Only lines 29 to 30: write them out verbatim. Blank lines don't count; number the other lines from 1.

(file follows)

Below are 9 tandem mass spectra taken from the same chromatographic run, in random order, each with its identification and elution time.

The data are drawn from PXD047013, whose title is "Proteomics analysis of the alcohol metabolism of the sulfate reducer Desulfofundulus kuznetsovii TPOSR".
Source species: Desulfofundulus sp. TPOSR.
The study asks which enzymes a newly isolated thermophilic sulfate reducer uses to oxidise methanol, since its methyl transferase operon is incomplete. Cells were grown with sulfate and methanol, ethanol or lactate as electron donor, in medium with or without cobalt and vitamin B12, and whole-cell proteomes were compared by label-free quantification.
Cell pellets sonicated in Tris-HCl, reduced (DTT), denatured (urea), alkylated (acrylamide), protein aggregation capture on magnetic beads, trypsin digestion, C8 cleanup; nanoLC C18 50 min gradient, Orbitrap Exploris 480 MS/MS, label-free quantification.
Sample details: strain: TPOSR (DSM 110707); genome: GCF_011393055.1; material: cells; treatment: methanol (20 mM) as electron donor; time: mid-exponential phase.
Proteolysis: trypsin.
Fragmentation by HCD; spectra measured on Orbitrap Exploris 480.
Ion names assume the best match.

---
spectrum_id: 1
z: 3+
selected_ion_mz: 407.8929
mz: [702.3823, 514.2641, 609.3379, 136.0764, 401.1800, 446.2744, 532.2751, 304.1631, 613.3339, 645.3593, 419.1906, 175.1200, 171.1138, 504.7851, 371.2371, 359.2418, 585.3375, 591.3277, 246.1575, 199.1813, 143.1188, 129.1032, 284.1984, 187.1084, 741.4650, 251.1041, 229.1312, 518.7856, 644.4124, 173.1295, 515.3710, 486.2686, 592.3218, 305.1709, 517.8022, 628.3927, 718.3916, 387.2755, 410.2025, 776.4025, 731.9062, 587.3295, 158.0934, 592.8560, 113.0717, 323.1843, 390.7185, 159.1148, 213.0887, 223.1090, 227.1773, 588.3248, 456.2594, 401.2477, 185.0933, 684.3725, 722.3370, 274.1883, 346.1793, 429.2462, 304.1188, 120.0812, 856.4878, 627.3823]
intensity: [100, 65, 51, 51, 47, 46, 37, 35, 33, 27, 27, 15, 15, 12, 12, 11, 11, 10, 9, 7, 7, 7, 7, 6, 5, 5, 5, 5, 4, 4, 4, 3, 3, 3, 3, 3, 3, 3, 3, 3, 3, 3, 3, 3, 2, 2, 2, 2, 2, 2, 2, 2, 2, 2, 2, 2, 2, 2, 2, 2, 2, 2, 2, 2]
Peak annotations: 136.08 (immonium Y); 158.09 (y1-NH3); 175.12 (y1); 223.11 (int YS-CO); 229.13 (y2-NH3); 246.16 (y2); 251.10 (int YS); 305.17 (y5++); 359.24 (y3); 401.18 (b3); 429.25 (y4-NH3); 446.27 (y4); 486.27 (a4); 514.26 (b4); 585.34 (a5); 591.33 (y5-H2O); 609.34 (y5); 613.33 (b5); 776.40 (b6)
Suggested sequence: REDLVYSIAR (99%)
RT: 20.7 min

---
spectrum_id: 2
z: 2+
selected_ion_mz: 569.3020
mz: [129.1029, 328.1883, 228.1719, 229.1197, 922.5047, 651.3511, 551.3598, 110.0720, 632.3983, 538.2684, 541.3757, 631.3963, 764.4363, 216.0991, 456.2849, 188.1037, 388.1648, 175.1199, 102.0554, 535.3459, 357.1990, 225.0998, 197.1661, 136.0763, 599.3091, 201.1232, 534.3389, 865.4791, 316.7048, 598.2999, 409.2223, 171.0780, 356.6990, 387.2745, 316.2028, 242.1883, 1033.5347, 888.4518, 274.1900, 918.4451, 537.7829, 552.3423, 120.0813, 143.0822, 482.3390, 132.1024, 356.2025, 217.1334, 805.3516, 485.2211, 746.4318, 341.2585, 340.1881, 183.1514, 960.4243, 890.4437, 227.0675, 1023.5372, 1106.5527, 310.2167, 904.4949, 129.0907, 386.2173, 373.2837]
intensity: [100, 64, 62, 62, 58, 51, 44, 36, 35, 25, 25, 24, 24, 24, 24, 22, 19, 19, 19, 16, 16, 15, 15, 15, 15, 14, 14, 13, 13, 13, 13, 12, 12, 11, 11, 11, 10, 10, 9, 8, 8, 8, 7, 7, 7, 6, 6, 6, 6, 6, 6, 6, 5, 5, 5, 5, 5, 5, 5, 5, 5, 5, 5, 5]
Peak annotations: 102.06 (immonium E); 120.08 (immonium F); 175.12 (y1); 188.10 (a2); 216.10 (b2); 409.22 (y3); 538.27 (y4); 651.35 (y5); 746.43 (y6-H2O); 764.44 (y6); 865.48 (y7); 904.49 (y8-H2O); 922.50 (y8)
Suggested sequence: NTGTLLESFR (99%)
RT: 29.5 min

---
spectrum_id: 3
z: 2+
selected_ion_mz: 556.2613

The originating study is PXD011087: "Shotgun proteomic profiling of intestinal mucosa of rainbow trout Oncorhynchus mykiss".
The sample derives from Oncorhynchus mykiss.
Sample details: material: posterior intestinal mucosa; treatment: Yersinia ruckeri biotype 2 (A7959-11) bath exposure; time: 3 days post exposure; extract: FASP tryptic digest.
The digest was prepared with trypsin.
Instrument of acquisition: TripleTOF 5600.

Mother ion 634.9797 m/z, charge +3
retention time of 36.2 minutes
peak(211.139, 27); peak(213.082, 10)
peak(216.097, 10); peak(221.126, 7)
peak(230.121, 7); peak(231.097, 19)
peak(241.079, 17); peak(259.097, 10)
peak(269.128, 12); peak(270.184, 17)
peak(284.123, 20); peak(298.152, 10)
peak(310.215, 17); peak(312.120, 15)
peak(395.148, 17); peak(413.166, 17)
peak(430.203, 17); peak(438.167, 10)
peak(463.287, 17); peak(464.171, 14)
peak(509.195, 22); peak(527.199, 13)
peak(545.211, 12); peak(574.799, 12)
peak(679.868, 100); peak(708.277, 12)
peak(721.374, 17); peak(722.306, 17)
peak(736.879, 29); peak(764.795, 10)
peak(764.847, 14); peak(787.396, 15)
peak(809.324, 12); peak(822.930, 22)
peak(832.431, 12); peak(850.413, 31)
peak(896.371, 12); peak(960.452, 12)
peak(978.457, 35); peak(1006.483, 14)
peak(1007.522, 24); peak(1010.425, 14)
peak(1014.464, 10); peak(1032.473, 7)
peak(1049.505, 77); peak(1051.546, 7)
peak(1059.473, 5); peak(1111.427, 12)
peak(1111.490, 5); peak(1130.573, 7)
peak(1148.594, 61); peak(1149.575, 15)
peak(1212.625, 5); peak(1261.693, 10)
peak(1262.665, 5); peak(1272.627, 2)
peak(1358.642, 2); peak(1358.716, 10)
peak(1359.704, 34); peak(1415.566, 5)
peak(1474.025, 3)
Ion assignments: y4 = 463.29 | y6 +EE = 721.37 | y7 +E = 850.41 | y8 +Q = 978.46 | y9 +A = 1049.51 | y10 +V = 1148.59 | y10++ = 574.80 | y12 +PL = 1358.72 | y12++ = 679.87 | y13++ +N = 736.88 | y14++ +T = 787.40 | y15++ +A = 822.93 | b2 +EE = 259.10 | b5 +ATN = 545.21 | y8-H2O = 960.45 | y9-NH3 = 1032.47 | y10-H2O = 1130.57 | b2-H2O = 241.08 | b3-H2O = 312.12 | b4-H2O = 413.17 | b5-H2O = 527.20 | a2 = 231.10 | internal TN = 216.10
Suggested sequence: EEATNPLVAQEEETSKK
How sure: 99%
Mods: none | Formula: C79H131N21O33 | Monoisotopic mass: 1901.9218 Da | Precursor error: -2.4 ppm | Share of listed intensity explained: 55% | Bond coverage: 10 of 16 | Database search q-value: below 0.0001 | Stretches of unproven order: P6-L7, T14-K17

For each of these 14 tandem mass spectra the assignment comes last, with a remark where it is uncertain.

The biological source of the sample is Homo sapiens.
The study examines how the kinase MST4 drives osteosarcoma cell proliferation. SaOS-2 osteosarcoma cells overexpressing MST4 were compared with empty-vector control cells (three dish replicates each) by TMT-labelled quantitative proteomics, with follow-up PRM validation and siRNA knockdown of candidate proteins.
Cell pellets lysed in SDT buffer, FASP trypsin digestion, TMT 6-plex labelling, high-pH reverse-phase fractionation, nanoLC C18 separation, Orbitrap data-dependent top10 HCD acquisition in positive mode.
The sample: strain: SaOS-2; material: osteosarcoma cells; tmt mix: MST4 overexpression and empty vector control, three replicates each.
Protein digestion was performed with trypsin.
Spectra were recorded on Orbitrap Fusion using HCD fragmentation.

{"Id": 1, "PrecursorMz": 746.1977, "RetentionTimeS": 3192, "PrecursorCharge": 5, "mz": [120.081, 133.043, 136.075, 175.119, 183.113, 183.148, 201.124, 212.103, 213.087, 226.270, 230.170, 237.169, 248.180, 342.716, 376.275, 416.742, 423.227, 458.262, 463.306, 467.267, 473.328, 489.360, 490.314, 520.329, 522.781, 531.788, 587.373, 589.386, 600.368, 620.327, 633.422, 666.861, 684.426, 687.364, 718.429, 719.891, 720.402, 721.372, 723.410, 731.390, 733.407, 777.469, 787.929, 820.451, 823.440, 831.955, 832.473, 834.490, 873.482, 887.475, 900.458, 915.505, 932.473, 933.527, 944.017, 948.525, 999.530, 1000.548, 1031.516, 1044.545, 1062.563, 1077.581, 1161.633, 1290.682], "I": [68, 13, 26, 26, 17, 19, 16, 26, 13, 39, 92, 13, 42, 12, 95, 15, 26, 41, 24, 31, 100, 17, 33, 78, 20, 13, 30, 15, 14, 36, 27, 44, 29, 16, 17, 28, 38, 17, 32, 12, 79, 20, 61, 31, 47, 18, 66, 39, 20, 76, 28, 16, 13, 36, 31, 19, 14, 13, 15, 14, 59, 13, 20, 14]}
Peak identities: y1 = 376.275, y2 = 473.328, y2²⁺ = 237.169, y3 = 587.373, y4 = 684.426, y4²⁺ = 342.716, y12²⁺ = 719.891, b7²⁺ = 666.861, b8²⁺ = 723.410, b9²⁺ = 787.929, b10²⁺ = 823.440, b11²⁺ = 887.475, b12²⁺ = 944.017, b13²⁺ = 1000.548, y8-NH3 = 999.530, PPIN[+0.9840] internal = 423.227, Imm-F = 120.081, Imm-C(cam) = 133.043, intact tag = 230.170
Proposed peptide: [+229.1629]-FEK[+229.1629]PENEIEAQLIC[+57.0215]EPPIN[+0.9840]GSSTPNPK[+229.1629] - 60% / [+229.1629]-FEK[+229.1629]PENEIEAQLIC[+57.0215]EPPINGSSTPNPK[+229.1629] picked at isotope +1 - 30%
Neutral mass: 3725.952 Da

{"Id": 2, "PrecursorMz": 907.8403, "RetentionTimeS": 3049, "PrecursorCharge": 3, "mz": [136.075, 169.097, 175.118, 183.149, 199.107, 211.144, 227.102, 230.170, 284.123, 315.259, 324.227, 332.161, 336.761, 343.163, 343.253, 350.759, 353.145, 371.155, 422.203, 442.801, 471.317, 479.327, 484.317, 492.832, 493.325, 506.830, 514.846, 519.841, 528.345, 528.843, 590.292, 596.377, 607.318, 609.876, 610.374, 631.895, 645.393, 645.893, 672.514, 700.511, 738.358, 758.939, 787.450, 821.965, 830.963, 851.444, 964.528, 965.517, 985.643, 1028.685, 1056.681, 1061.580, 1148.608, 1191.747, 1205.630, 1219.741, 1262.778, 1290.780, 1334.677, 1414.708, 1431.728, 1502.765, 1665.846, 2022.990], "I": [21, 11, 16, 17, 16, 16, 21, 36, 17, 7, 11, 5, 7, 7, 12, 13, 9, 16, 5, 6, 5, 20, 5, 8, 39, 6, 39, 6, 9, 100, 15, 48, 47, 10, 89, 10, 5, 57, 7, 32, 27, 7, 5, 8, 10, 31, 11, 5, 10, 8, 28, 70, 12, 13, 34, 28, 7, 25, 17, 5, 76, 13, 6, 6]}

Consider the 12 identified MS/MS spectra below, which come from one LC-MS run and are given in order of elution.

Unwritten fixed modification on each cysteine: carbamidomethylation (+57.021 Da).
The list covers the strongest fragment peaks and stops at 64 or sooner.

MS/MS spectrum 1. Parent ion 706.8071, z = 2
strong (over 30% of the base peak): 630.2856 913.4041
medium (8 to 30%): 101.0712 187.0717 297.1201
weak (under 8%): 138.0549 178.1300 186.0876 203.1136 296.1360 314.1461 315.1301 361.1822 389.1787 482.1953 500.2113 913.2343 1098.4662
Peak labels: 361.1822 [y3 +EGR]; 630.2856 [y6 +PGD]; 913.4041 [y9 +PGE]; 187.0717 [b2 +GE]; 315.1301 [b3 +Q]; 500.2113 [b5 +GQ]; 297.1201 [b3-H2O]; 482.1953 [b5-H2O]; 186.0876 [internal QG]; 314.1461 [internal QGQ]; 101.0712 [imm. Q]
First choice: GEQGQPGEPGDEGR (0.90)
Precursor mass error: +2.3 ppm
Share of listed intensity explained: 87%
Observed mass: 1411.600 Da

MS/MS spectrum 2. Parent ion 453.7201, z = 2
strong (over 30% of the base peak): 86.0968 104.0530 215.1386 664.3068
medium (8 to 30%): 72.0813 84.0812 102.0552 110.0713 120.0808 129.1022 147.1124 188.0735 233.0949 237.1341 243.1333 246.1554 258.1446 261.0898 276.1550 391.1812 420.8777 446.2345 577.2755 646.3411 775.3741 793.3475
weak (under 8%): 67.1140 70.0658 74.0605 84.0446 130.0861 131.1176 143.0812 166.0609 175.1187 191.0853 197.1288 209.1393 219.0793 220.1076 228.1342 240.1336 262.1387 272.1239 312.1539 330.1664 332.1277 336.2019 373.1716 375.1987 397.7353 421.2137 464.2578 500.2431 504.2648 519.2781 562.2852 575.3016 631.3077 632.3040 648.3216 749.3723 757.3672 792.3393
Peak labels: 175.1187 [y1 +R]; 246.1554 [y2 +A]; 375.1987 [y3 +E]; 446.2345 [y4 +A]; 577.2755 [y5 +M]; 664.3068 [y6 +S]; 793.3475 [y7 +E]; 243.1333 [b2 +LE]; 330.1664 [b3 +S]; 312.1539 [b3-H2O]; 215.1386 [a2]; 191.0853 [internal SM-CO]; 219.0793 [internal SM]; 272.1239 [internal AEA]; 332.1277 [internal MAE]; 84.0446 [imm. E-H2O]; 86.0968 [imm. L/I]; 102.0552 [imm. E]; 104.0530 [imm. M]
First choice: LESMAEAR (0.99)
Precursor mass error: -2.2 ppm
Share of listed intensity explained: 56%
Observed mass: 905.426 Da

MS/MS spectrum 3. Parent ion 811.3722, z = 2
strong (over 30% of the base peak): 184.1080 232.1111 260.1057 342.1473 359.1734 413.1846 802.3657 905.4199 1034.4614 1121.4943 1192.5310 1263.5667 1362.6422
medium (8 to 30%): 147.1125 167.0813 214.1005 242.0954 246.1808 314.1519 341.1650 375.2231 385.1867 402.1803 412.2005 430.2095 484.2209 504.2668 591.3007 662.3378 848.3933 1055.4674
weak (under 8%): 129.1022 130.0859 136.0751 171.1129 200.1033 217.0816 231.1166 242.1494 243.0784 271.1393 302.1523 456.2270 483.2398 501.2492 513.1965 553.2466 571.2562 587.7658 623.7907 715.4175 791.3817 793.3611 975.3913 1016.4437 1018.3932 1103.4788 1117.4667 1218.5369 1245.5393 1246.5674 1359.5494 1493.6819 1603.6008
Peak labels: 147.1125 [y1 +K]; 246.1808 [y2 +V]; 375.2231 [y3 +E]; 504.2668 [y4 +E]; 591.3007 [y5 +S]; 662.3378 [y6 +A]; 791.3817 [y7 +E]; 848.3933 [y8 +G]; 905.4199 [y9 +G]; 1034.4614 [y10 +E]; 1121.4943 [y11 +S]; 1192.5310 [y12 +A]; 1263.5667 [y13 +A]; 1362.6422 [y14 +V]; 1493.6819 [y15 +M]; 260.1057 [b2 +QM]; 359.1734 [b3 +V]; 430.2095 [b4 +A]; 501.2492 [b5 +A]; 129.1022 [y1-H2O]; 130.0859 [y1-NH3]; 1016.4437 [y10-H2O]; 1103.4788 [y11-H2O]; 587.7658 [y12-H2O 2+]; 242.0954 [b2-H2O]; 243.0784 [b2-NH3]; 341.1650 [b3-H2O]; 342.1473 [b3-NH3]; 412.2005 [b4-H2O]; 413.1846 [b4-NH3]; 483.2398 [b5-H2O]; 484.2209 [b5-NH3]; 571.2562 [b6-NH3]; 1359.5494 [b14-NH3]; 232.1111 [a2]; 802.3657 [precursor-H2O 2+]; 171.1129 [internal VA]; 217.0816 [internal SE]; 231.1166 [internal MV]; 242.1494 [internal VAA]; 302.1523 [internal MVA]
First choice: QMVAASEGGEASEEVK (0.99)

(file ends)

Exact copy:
spectrum_id: 3
z: 2+